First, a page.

Simon correctly points to the major flaw of American policy of relying more on the military and a long catalogue of failures due to this approach but do not offer any alternative solutions. In fact, any viable alternative will have its own set of consequences.

American foreign policy in the Middle East is complex and multifaceted, influenced by a multitude of factors and evolving regional dynamics. American policy is not linear but underwent significant shifts and transformations. A more comprehensive examination would have considered the role of regional actors, cultural nuances, and historical contexts, providing a more holistic understanding of the challenges faced by the United States.

One factor often missed by most diplomats and analysts is the role of local players in influencing American policy to advance their own interests. Local players are not mere bystanders but actively engaged in advancing their own interests. They take full advantage of American hubris. Israelis have done extremely well in view of influential American Jewish diaspora and a well-organized infrastructure.  Saudi Arabia, United Arab Emirates and Qatar have markedly improved their game in the last two decades and reaping the benefits of these efforts. Ron Suskind in his book The Way of The World has very neatly summed up the dilemma by stating that “The United States often loses its shirt in the back rooms of the Middle East, the Persian Gulf, and South Asia because it can’t fathom what’s happening under the table.  Sometimes it’s matter of misreading regional issues or long-standing disputes; sometimes the regional players secretly ally against the interloper and set traps to doom U.S. initiatives and pick American wallet clean.”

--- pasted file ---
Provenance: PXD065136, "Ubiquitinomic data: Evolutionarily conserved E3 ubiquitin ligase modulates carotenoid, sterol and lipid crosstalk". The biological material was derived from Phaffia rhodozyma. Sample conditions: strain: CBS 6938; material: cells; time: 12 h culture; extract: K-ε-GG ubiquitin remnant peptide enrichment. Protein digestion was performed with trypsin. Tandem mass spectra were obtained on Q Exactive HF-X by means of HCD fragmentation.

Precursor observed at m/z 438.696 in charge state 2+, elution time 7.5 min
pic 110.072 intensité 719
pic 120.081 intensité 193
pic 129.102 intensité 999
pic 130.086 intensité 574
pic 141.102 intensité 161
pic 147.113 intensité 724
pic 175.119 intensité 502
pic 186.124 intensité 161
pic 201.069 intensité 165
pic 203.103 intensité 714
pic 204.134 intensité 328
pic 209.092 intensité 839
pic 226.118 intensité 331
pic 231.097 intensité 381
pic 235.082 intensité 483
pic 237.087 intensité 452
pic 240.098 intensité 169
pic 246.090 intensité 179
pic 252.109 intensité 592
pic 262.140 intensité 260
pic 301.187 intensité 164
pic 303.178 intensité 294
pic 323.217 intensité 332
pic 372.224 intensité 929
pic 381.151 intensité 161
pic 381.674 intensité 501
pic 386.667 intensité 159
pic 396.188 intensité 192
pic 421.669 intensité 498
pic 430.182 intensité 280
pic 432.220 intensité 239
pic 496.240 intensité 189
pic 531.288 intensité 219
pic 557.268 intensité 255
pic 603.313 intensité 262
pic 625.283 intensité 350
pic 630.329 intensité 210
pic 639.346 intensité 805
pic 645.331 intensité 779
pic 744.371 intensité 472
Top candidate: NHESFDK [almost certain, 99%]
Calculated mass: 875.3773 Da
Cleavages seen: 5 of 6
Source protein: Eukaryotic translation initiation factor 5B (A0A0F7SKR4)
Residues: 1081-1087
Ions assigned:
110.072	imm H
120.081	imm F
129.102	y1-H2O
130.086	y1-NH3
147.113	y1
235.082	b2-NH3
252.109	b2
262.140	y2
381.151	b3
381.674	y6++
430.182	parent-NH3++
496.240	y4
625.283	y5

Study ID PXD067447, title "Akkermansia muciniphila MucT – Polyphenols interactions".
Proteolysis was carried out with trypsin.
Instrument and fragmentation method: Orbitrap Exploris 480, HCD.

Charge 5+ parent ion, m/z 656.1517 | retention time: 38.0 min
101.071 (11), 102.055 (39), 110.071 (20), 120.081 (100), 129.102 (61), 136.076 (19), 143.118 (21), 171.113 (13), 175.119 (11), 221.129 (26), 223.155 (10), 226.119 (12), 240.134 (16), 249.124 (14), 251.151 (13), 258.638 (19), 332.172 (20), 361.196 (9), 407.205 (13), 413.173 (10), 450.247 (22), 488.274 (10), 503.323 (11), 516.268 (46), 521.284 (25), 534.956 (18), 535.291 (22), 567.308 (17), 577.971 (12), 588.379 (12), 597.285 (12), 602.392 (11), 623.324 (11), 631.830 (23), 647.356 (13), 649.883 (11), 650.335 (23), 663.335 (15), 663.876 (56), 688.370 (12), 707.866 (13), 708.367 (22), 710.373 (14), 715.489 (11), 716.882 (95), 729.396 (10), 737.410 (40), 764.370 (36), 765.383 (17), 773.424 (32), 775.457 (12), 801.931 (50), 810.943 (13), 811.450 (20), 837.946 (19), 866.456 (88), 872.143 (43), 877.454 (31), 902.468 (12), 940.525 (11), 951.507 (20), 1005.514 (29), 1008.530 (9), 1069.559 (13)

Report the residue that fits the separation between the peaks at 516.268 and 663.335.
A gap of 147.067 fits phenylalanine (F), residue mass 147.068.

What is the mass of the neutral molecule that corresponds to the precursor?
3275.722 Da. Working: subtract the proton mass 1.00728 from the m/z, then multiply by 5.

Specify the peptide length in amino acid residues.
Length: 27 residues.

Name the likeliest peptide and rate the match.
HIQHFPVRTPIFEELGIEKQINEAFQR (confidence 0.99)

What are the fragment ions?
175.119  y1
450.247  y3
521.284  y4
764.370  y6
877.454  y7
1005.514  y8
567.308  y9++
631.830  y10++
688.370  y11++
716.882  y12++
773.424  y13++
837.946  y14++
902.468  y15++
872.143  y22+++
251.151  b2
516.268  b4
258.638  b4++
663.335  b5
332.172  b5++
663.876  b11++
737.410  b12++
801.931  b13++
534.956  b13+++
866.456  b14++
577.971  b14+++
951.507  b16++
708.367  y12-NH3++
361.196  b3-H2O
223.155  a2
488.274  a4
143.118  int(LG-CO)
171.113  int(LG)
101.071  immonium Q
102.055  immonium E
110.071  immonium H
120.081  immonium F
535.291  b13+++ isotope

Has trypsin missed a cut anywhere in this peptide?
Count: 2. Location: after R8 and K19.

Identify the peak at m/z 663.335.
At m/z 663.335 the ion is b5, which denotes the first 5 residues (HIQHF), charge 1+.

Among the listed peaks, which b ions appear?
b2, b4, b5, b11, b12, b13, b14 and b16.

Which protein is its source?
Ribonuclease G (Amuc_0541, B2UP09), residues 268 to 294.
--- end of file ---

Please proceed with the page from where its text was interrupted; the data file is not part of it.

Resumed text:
Readers can find some answers to the questions raised by Simon by reading Andrew Bacevich’s book The Limits of Power. No piece of geography is a clean slate where one, no matter how mighty, can write what he wants.  The Middle East is inhabited by living thinking human beings; descendants of thousands of years old civilizations who have survived wars, defeats, conquests, and exiles. They have their own hopes, fears and prejudices that guide their actions. Their own actions will determine their future and outsiders whether Great Britain in the past, United States at present or China in the future will have a limited role in shaping the region in their own image.

Two decades of war, with a price tag of $5-7 trillion, 7’000 uniformed and 8’000 civilian contractors dead, 32’000 wounded in action, 30’000 suicides by active duty and veterans in addition to countless non-American dead as it is not fashionable to count non-American dead bodies should make a sober analysis of what America gained from this painful investment. If not any high moral or ethical standard but simple self interest should keep this ledger on the table when a policy maker decides on use of military force.

Very little attention is paid to the ‘human dimension’ of any given policy that cannot be neatly predicted or categorized, but it is this factor that is instrumental in the outcome of any given policy.

“The desire to gain an immediate selfish advantage always imperils their ultimate interests. If they recognize this fact, they usually recognize it too late”.  Reinhold Niebuhr

Hamid Hussain

21 June 2023

Defence Journal, July 2023

Published by

Omar Ali

I am a physician interested in obesity and insulin resistance, and in particular in the genetics and epigenetics of obesity As a blogger, I am more interested in history, Islam, India, the ideology of Pakistan, and whatever catches my fancy. My opinions can change.

Brown Pundits